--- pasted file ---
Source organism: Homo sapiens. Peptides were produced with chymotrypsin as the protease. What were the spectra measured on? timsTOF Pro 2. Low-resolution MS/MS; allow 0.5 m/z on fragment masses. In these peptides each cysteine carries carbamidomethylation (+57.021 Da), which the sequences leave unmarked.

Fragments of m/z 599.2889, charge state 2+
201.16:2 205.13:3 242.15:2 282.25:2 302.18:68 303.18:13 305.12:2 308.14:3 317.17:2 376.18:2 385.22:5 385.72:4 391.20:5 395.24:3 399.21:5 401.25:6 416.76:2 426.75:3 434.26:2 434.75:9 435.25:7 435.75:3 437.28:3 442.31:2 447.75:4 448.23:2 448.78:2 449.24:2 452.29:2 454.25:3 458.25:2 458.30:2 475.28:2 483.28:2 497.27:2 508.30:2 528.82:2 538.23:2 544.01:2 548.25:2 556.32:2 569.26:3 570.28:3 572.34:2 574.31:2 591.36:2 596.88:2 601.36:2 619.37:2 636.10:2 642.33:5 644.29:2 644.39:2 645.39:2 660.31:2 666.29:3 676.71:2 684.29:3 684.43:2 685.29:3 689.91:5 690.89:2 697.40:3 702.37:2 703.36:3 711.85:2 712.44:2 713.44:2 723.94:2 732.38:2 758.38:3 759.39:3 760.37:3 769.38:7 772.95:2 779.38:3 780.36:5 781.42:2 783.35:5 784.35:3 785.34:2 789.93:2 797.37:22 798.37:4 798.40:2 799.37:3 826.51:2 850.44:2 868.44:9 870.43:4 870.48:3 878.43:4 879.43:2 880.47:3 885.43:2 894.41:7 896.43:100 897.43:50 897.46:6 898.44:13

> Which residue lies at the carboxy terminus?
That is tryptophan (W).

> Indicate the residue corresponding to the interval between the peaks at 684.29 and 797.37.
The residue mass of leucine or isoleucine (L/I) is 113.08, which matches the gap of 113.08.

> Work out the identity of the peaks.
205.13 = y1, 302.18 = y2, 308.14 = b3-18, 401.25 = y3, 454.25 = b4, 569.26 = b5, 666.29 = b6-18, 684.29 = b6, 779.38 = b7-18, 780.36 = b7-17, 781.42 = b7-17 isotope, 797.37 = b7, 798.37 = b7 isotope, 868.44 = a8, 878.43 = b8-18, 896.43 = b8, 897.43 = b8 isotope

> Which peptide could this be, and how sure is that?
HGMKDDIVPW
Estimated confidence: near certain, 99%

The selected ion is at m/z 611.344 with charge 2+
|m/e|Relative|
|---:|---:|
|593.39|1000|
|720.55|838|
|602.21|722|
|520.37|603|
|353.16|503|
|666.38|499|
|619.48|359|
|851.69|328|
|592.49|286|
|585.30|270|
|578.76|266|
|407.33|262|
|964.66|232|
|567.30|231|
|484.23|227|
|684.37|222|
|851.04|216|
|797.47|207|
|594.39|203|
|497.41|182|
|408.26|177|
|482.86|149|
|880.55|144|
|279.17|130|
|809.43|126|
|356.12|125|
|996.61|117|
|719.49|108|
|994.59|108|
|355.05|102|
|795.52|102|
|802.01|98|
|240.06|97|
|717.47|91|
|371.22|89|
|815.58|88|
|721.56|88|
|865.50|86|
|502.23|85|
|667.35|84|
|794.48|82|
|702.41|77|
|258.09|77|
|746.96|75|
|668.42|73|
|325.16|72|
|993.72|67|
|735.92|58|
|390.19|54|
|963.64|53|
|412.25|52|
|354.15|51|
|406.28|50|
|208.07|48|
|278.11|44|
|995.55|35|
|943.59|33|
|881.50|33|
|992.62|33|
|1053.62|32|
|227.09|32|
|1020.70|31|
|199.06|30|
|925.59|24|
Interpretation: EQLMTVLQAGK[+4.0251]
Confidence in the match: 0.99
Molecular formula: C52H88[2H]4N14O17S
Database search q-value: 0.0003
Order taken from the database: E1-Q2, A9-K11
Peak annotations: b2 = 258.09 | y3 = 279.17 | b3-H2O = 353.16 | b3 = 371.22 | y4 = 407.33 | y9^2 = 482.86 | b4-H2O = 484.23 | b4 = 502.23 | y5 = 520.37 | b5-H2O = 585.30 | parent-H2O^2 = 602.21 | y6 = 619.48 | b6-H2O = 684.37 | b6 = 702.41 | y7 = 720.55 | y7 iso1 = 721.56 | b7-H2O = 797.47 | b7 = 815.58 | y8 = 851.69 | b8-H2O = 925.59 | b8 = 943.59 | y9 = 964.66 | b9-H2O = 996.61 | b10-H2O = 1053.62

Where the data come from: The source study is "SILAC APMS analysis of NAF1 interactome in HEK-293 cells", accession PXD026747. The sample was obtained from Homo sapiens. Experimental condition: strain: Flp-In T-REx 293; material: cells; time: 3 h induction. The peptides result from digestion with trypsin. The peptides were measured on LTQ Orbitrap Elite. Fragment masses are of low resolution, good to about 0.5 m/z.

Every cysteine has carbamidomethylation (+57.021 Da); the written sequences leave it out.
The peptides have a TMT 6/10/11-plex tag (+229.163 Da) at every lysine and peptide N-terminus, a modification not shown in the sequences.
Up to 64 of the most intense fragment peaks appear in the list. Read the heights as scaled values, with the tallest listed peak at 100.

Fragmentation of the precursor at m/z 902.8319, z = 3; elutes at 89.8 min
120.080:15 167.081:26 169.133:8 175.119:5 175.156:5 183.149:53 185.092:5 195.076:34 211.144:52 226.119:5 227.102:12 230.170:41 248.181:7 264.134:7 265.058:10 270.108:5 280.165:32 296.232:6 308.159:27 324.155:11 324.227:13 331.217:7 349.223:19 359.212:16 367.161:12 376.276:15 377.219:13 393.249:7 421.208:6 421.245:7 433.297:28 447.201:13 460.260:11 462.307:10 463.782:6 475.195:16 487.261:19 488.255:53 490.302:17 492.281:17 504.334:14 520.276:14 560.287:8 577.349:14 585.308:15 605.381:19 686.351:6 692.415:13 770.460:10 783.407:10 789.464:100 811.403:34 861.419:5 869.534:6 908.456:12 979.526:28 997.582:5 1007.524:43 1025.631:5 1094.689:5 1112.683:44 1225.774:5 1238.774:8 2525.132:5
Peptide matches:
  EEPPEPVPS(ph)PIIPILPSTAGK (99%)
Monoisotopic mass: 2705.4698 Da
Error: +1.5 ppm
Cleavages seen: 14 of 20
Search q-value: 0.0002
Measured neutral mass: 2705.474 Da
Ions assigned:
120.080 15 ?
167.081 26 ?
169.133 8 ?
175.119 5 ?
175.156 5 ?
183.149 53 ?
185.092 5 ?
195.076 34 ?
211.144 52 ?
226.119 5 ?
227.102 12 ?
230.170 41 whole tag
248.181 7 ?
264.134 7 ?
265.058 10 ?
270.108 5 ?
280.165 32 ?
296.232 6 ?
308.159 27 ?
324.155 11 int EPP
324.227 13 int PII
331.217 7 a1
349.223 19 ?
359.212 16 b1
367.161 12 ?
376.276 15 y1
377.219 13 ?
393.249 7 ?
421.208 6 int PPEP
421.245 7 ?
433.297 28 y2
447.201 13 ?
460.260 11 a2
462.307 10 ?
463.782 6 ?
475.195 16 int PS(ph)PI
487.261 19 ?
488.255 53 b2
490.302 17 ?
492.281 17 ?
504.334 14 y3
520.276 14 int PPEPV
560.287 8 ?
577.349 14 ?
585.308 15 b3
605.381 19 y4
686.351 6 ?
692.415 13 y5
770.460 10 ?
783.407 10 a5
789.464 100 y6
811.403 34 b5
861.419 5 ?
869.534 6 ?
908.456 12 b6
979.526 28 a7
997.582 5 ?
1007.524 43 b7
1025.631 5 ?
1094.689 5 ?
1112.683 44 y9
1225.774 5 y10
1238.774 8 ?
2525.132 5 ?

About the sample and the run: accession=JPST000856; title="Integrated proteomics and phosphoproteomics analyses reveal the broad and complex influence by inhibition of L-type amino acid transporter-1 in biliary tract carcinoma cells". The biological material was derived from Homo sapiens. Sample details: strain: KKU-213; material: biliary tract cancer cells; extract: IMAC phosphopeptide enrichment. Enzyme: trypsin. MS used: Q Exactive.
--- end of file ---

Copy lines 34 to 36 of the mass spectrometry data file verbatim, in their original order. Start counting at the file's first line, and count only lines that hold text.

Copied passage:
|594.39|203|
|497.41|182|
|408.26|177|